High Performance is a joy to be in. Its that powerful alliance between a coach and client that is so beneficial and enjoyable for both … or in the case of a coaching group, team or organization a thrill for all involved. Its those communities or companies that stand the test of time … where members stay for long stretches of time not because they have to but because they want to. Or, if they do leave (adjourn, because its time and things have come to a natural conclusion) its done with a happy heart and with good feelings … with fond memories being created and cherished. A touchstone or measurement for future alliances.
Adjourning:
Most partnerships, coaching groups, teams, groups, organizations and communities come to a natural end at some point (either through changes in conditions or changes in the needs of individuals). As such, there is a wonderful opportunity to close things out in a conscious and honoring way. To be thankful and appreciative of the experience and to wish all members well on their next steps and diverging paths.

It always a sadly sweet experience for me to bid farewell to a high performing client or group. SHIFT-IT and Interactive-Visuals work is powerful stuff (as is the collaborative work that I do with The THEO Group) and its an honor to be a stepping stone on people’s paths and do good work together. A good coach or teacher knows that endings are part of the deal — successful process professionals want to empower their clients as quickly as possible not breed dependency. Client will move onto new experiences (either with you or with somewhere else) and Tuckman’s cycle plays out again, to whatever level it needs to, in the new container. ;

Not So Neat and Orderly:
A final thing to emphasize before I conclude is that these stages don’t happen in a neat and orderly fashion … the map is not the territory. And there is no guarantee that High Performance will indeed be reached (however the good news is, with consistently applied emotional mastery and aligned actions, the odds get highly stacked in our favour!).

Where the first graphic is handy for explaining the overall model and its stages. The graphic below shows how the stages actually happen in a much more organic and haphazard way.

Our process with coaches, groups, teams, organizations and communities will most likely not process in a neat orderly fashion. In fact, Tuckman’s model actually shows us that it is naïve to think otherwise. At times, we may feel like we have moved backwards or are going in the wrong direction. Our stages will jump all over the place and there is the real risk of being taken out by storming or reaching a plateau with norming and going no further. That is just the nature of development work — and what makes it so DARN exciting too!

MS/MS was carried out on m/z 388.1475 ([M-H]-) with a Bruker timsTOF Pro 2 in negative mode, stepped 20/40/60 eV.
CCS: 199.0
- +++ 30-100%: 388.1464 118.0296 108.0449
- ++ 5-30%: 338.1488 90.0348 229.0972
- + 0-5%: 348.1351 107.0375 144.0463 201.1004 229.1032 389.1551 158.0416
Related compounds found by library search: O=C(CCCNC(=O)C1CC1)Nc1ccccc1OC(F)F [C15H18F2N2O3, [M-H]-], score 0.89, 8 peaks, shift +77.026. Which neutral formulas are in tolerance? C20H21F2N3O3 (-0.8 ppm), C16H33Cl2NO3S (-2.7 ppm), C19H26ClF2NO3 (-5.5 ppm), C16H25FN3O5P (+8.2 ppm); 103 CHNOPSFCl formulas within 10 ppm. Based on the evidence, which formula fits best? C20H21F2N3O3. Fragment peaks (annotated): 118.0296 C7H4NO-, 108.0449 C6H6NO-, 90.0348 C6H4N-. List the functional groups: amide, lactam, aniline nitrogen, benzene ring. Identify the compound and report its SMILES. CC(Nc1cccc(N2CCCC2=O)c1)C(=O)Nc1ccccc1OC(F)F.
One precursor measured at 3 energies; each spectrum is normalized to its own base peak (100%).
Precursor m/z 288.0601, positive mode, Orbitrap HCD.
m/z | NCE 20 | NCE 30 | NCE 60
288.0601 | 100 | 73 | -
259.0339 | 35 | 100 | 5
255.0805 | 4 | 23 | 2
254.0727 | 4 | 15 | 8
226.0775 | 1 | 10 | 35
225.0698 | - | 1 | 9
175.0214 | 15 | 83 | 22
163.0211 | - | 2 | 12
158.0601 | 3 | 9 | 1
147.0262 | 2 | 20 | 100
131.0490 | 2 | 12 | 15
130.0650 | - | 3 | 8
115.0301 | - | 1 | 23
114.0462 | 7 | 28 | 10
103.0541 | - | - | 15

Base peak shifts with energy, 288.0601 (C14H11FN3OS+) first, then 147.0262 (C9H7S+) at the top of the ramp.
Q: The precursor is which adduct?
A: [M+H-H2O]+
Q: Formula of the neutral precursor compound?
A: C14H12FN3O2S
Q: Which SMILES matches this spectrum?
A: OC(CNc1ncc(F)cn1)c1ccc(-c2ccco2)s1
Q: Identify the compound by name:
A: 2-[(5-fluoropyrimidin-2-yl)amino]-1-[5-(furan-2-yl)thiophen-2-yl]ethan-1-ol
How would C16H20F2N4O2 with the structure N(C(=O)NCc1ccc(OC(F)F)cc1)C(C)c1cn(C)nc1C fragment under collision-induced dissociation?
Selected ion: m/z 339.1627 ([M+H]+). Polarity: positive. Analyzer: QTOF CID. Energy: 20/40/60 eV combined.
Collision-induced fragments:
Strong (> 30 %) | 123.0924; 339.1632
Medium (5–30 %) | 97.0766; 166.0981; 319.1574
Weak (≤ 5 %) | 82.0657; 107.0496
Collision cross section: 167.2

I wish you all the best on your journey of unfoldment in whatever alliances you are a part of and thank you for letting me share my ponderings (and making the link between coaching and spirituality work with a well worn process model from the consulting world). I hope it will give you support in understanding your own unique journey with the people and groups you are in connection with.

 


©2012 Christina L. Merkley

WANT TO USE THIS ARTICLE IN YOUR E-ZINE OR WEB SITE?
You can, as long as you include this blurb and a functional link to my site:

Author’s Bio: Christina Merkley, “The SHIFT-IT Coach” and creator of the SHIFT-IT System®, is a Visioning and Strategic Planning Expert specializing in Visual Thinking and Energy Alignment techniques. Based in charming Victoria, British Columbia, Canada, she works deeply with individuals, partners and conscious businesses to define and manifest what they truly want. And, trains other helping professionals in her innovative ways of working. For more information visit: www.shift-it-coach.com and www.visualcoaches.com



© 2017 Christina L. Merkley

WANT TO SHARE THIS ARTICLE?

Yes thanks, please do, I just ask that you keep it completely intact (as is) and include this blurb with functional links:

Christina Merkley, "The SHIFT-IT Coach" is a Visioning and Strategic Planning Expert specializing in Visual Thinking and Energy Work. Based in charming Victoria, British Columbia, Canada, she works deeply with individuals, partners and conscious businesses to define and manifest what they truly want. And, trains other Process Professionals in her innovative ways of working. For more information visit: www.shift-it-coach.com and www.visualcoaches.com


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2 Comments
2 comments on “The Joys and Challenges of Group Dynamics
  1. Terri says:

    Hello Christina, I am seeking your permission to include the information on The Tuckman Model that you posted on your website. I would like to include it in a book I am writing. I will include your information and web page as reference. May I please have permission to use the information. I will provide you with a free copy of the book when it is published.

  2. Pat Harris says:

    Hi Terri.
    I’m Pat Harris, Assistant here at SHIFT-IT Coach, Inc. Thanks for your interest in this article. Yes, you are welcome to use Christina’s article, just as long as it remains as is and you include her bio blurb at the end. If you don’t want to use her article in its entirety, then we suggest you source directly with Tuckman.
    All the best with your endeavors!